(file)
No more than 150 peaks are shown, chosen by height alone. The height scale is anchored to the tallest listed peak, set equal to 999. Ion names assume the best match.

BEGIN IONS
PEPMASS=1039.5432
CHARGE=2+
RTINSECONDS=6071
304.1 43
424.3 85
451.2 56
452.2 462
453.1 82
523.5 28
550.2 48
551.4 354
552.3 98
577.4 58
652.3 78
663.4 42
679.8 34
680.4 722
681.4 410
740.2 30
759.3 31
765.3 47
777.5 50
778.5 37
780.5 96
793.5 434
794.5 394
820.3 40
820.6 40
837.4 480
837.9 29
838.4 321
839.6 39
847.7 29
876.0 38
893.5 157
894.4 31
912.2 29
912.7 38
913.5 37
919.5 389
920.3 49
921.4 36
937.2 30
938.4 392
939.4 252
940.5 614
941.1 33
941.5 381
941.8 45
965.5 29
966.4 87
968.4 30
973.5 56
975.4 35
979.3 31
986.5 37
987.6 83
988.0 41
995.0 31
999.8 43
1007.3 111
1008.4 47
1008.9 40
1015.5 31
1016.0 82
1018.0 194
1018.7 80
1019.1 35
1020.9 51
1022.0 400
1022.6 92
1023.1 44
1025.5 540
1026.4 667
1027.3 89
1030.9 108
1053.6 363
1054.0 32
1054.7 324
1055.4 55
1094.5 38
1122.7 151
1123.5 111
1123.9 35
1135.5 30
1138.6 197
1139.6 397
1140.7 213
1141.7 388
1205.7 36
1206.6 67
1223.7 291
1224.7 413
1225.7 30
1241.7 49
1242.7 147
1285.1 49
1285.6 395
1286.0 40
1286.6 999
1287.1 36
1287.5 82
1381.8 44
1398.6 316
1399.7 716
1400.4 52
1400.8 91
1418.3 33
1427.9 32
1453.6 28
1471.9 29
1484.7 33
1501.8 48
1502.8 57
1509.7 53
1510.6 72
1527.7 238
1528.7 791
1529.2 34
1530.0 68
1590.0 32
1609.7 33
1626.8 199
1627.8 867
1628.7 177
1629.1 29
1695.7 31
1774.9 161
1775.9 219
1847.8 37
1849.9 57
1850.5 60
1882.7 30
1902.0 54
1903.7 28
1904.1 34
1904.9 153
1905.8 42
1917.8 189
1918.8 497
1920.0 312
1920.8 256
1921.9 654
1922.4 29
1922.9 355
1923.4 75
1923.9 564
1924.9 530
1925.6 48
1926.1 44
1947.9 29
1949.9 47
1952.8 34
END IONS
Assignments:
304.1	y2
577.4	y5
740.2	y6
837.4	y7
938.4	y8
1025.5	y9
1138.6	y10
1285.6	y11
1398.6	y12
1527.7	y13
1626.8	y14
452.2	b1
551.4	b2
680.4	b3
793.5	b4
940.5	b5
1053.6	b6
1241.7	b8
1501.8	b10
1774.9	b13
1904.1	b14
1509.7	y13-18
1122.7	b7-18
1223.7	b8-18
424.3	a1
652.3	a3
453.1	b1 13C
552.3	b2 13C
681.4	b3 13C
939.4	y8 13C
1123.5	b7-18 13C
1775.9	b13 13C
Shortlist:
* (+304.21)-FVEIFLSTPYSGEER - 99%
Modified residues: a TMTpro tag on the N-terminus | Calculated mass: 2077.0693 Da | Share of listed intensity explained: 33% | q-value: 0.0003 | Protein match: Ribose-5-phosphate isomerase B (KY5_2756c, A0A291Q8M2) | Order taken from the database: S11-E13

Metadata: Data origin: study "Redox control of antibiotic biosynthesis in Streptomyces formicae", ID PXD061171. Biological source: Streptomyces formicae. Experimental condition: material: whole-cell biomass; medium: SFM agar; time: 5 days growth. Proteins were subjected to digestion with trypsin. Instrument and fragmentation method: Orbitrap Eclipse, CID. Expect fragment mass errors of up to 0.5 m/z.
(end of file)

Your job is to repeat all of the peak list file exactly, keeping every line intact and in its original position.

No more than 150 peaks are shown, chosen by height alone. The height scale is anchored to the tallest listed peak, set equal to 999. Ion names assume the best match.

BEGIN IONS
PEPMASS=1039.5432
CHARGE=2+
RTINSECONDS=6071
304.1 43
424.3 85
451.2 56
452.2 462
453.1 82
523.5 28
550.2 48
551.4 354
552.3 98
577.4 58
652.3 78
663.4 42
679.8 34
680.4 722
681.4 410
740.2 30
759.3 31
765.3 47
777.5 50
778.5 37
780.5 96
793.5 434
794.5 394
820.3 40
820.6 40
837.4 480
837.9 29
838.4 321
839.6 39
847.7 29
876.0 38
893.5 157
894.4 31
912.2 29
912.7 38
913.5 37
919.5 389
920.3 49
921.4 36
937.2 30
938.4 392
939.4 252
940.5 614
941.1 33
941.5 381
941.8 45
965.5 29
966.4 87
968.4 30
973.5 56
975.4 35
979.3 31
986.5 37
987.6 83
988.0 41
995.0 31
999.8 43
1007.3 111
1008.4 47
1008.9 40
1015.5 31
1016.0 82
1018.0 194
1018.7 80
1019.1 35
1020.9 51
1022.0 400
1022.6 92
1023.1 44
1025.5 540
1026.4 667
1027.3 89
1030.9 108
1053.6 363
1054.0 32
1054.7 324
1055.4 55
1094.5 38
1122.7 151
1123.5 111
1123.9 35
1135.5 30
1138.6 197
1139.6 397
1140.7 213
1141.7 388
1205.7 36
1206.6 67
1223.7 291
1224.7 413
1225.7 30
1241.7 49
1242.7 147
1285.1 49
1285.6 395
1286.0 40
1286.6 999
1287.1 36
1287.5 82
1381.8 44
1398.6 316
1399.7 716
1400.4 52
1400.8 91
1418.3 33
1427.9 32
1453.6 28
1471.9 29
1484.7 33
1501.8 48
1502.8 57
1509.7 53
1510.6 72
1527.7 238
1528.7 791
1529.2 34
1530.0 68
1590.0 32
1609.7 33
1626.8 199
1627.8 867
1628.7 177
1629.1 29
1695.7 31
1774.9 161
1775.9 219
1847.8 37
1849.9 57
1850.5 60
1882.7 30
1902.0 54
1903.7 28
1904.1 34
1904.9 153
1905.8 42
1917.8 189
1918.8 497
1920.0 312
1920.8 256
1921.9 654
1922.4 29
1922.9 355
1923.4 75
1923.9 564
1924.9 530
1925.6 48
1926.1 44
1947.9 29
1949.9 47
1952.8 34
END IONS
Assignments:
304.1	y2
577.4	y5
740.2	y6
837.4	y7
938.4	y8
1025.5	y9
1138.6	y10
1285.6	y11
1398.6	y12
1527.7	y13
1626.8	y14
452.2	b1
551.4	b2
680.4	b3
793.5	b4
940.5	b5
1053.6	b6
1241.7	b8
1501.8	b10
1774.9	b13
1904.1	b14
1509.7	y13-18
1122.7	b7-18
1223.7	b8-18
424.3	a1
652.3	a3
453.1	b1 13C
552.3	b2 13C
681.4	b3 13C
939.4	y8 13C
1123.5	b7-18 13C
1775.9	b13 13C
Shortlist:
* (+304.21)-FVEIFLSTPYSGEER - 99%
Modified residues: a TMTpro tag on the N-terminus | Calculated mass: 2077.0693 Da | Share of listed intensity explained: 33% | q-value: 0.0003 | Protein match: Ribose-5-phosphate isomerase B (KY5_2756c, A0A291Q8M2) | Order taken from the database: S11-E13

Metadata: Data origin: study "Redox control of antibiotic biosynthesis in Streptomyces formicae", ID PXD061171. Biological source: Streptomyces formicae. Experimental condition: material: whole-cell biomass; medium: SFM agar; time: 5 days growth. Proteins were subjected to digestion with trypsin. Instrument and fragmentation method: Orbitrap Eclipse, CID. Expect fragment mass errors of up to 0.5 m/z.